Jury recommends neo-Nazi spend life behind bars for death at Charlottesville rally
Free Press wire reports | 12/13/2018, 6 a.m.
A Charlottesville jury says the man who killed 32-year-old paralegal Heather Heyer and injured nearly 40 other people with his car during a neo-Nazi rally last year should spend the rest of his life in prison.
James A. Fields Jr., 21, an avowed neo-Nazi, drove his car into a group of counterprotesters during a white nationalist rally in Charlottesville on Aug. 12, 2017.
After deliberating for about four hours over two days, the jury found him guilty Friday, Dec. 7, of first degree murder in Ms. Heyer’s death and convicted him of nine other charges, including aggravated malicious wounding and leaving the scene of a fatal accident.
On Tuesday, the jury recommended he serve life in prison, plus 419 years, and pay $480,000 in fines.
“In the end, the hands of justice say that he needs to be kept away from society for a while, and I’m content with that,” Susan Bro, Ms. Heyer’s mother, told reporters at a news conference outside the court on Tuesday.
Charlottesville Circuit Court Judge Richard Moore set March 29 for sentencing.
In Virginia, juries recommend sentences, which often are imposed by judges. However, under state law, judges can impose less time than recommended, but not more.
Mr. Fields faces a second trial on federal hate crime charges, which could result in the death penalty.
Mr. Fields traveled from his home in Maumee, Ohio, to attend the white supremacist rally in Charlottesville, which was organized in part to protest the removal of a statue of Confederate Gen. Robert E. Lee. He then consciously sped down a narrow street in Charlottesville’s downtown in his Dodge Challenger, running over and flipping into the air many of the counterprotesters who were headed home after the rally was broken up by police.
On Monday, the jury heard emotional testimony from Ms. Bro and from several people who suffered severe injuries. Ms. Bro told the jury that she does not hate Mr. Fields. She likened the trauma she and her family members have suffered in the 15 months that followed the attack to surviving “an explosion” that has forever changed their lives.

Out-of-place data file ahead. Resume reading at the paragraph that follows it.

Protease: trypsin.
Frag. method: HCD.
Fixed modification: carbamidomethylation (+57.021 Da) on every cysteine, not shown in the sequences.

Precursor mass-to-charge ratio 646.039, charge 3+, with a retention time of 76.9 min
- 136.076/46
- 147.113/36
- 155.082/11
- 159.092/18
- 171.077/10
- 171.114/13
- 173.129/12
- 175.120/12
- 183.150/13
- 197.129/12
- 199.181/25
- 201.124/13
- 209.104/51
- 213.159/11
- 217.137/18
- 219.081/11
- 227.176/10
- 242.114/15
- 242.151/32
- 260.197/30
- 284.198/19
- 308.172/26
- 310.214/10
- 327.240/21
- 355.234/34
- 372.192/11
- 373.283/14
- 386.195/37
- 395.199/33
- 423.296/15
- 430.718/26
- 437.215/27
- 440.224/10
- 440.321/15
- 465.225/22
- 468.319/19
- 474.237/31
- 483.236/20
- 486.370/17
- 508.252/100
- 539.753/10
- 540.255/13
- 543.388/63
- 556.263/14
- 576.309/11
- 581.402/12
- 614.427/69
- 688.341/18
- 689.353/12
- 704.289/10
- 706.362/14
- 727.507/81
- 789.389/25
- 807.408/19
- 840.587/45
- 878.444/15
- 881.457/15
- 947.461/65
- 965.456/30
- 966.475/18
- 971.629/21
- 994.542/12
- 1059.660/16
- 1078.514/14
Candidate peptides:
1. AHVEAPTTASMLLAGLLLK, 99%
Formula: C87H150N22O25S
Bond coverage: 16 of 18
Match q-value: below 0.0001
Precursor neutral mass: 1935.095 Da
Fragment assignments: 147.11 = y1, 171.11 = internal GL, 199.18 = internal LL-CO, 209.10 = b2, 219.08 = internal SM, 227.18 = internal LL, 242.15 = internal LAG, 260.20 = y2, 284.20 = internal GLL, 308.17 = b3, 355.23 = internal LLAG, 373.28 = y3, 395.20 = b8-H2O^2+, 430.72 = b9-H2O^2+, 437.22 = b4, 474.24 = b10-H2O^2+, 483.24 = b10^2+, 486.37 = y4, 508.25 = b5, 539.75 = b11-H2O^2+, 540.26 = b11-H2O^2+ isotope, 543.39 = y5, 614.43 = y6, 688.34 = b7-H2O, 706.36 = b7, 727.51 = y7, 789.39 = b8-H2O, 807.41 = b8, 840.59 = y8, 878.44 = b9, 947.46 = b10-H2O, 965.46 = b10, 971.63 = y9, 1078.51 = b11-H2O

“Heather was full of love, justice and fairness,” she said. “Mr. Fields tried to silence her. ... I refuse to let him.”
On Monday, Mr. Fields’ lawyers raised questions about how his mental health factored into his decision-making that fateful day.
During the trial, the defendant’s attorney, John Hill, argued that Mr. Fields panicked and was scared when he drove his car into the crowd after hours of violent fights had broken out in the streets between rally attendees and counterprotesters.
Mr. Hill told jurors that his client “feared for his safety,” and at one point was remorseful that people had gotten injured.
Prosecutors, however, argued that Mr. Fields was angry that day over the fighting taking place between the two sides. Prosecutor Nina-Alice Antony pointed out that the defendant twice posted on Instagram before the rally an image of a group of people getting struck by a car.
“This case is about his decision to act on that anger,” Ms. Antony said.
Prosecutors also played surveillance video showing Mr. Fields driving his car slowly toward the group, reversing and then speeding into them.
A psychologist testifying for the defense said Mr. Fields has a long history of mental health issues, including bipolar disorder.
After the jury recommended its sentence, Ms. Bro stood on the steps of the Charlottesville courthouse. With a shaky but clear voice, she pleaded for help in addressing hate and supporting social justice. She also said she plans to attend Mr. Fields’ upcoming federal hate crimes trial.
“The larger issue is, what do we do with hate in this country,” Ms. Bro asked. “If you make the choice (to hate), expect to deal with the consequences.”
She said the Heather Heyer Foundation, set up in her daughter’s memory, plans to award about 10 scholarships this year to college students pursuing social work or other degrees.